Chapter 8 : Emergence of Influenza Viruses and Crossing the Species Barrier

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Influenza is a respiratory disease affecting humans, a limited number of other mammals, and birds. Of the three genera of orthomyxoviruses affecting humans, influenza viruses B and C established permanent lineages in ancient times, whereas influenza A viruses continue to emerge from zoonotic reservoirs and cause annual epidemics and, at irregular intervals, pandemics. Aquatic birds of the world are natural reservoirs for 16 of the 17 known influenza subtypes, and 1 subtype has been characterized from bats. Only three hemagglutinin subtypes (H1, H2, and H3) have caused pandemics in humans; the H1 and H3 subtypes are currently circulating in swine; and the H3 subtype is currently the only remaining epidemic subtype in horses and appears to be establishing a permanent lineage in dogs. All 16 subtypes of influenza viruses in the aquatic bird reservoir occur as low-pathogenicity strains that replicate predominantly in the intestinal tract and cause limited symptoms of overt disease. Subtypes H5 and H7 have the unique ability to evolve into highly pathogenic strains that are lethal in gallinaceous poultry and have the propensity for transitory interspecies transmission to mammals.

Citation: Koçer Z, Jones J, Webster R. 2014. Emergence of Influenza Viruses and Crossing the Species Barrier, p 115-135. In Atlas R, Maloy S (ed), One Health. ASM Press, Washington, DC. doi: 10.1128/microbiolspec.OH-0010-2012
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Figure 1

Influenza A virus structure and molecular determinants conferring pathogenesis and host range. Influenza A is an enveloped, negative-sense RNA virus with an eight-segment genome. The virion is studded with surface glycoproteins HA and NA and the M2 ion channel. Pathogenesis and transmission are mediated by multiple genes. Predominant molecular characteristics conferring these traits are diagrammed on each gene product above and as follows. HA: Sialic acid binding restrictions are partially mediated by residues 226 and 228 at the receptor binding site. The presence or absence of a multibasic cleavage site influences the cleavability of the virus by a broader range of enzymes, which leads to high pathogenicity of the virus in host species by causing a systemic infection ( ). NA: Sialidase activity is specific to the binding restrictions of the HA protein and cleaves sialic acid residues, permitting release ( ); deletions in the stalk region may confer adaptation to domestic poultry ( ). PB2: Positions 627 ( ) and 701 ( ) are associated with enhanced replication in mammals. The immunomodulatory potential of changes or expression of the following proteins may contribute to early and productive replication in a new host. NS1: Position F92E/D confers cytokine resistance in mammalian hosts ( ). PB1-F2: Position N66S is associated with increased virulence and cytokine dysregulation in mice ( ). PA-X: Expression of this protein may lessen immunopathology during viral infection ( ). doi:10.1128/microbiolspec.OH-0010-2012.f1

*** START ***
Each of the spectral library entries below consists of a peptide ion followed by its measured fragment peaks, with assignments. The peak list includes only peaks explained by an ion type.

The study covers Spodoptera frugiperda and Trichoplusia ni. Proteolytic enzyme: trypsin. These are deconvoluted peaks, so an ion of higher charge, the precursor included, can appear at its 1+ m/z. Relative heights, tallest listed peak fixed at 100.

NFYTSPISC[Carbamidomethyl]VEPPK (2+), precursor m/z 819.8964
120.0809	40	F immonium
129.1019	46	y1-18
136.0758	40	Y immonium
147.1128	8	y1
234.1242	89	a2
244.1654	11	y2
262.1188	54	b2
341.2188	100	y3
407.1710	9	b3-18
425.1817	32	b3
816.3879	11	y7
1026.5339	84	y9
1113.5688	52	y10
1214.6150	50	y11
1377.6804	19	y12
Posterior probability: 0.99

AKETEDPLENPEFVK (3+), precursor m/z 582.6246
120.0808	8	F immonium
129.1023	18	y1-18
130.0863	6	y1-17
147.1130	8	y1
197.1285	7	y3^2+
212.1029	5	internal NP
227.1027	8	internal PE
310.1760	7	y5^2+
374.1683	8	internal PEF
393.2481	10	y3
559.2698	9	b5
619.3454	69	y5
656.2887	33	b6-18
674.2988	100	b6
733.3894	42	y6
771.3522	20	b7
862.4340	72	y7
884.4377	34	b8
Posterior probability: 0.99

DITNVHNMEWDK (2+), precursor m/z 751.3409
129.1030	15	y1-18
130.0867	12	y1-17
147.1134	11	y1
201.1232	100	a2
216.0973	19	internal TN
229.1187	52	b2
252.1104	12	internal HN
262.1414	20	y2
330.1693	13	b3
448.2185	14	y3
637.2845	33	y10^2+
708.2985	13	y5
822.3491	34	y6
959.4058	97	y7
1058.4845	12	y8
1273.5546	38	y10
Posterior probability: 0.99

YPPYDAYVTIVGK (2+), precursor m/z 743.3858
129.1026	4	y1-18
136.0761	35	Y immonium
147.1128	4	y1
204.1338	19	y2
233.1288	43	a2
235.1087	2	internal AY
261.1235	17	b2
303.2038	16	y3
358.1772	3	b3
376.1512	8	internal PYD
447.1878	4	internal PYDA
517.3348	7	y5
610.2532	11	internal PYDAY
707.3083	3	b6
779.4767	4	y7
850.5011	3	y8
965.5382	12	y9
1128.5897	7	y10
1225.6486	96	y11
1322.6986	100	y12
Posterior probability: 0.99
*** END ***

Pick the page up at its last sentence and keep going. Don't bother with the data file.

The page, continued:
Citation: Koçer Z, Jones J, Webster R. 2014. Emergence of Influenza Viruses and Crossing the Species Barrier, p 115-135. In Atlas R, Maloy S (ed), One Health. ASM Press, Washington, DC. doi: 10.1128/microbiolspec.OH-0010-2012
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Figure 2

Transmission and host range of influenza A viruses. Wild aquatic birds, and possibly bats, serve as the reservoir for influenza A viruses. Well-established transmission events from the reservoir to other host species are represented by solid lines with directionality indicated by arrowheads. Less frequent transmission or events for which data are anecdotal are represented by dotted lines. *bats. Molecular characterization only. doi:10.1128/microbiolspec.OH-0010-2012.f2

Citation: Koçer Z, Jones J, Webster R. 2014. Emergence of Influenza Viruses and Crossing the Species Barrier, p 115-135. In Atlas R, Maloy S (ed), One Health. ASM Press, Washington, DC. doi: 10.1128/microbiolspec.OH-0010-2012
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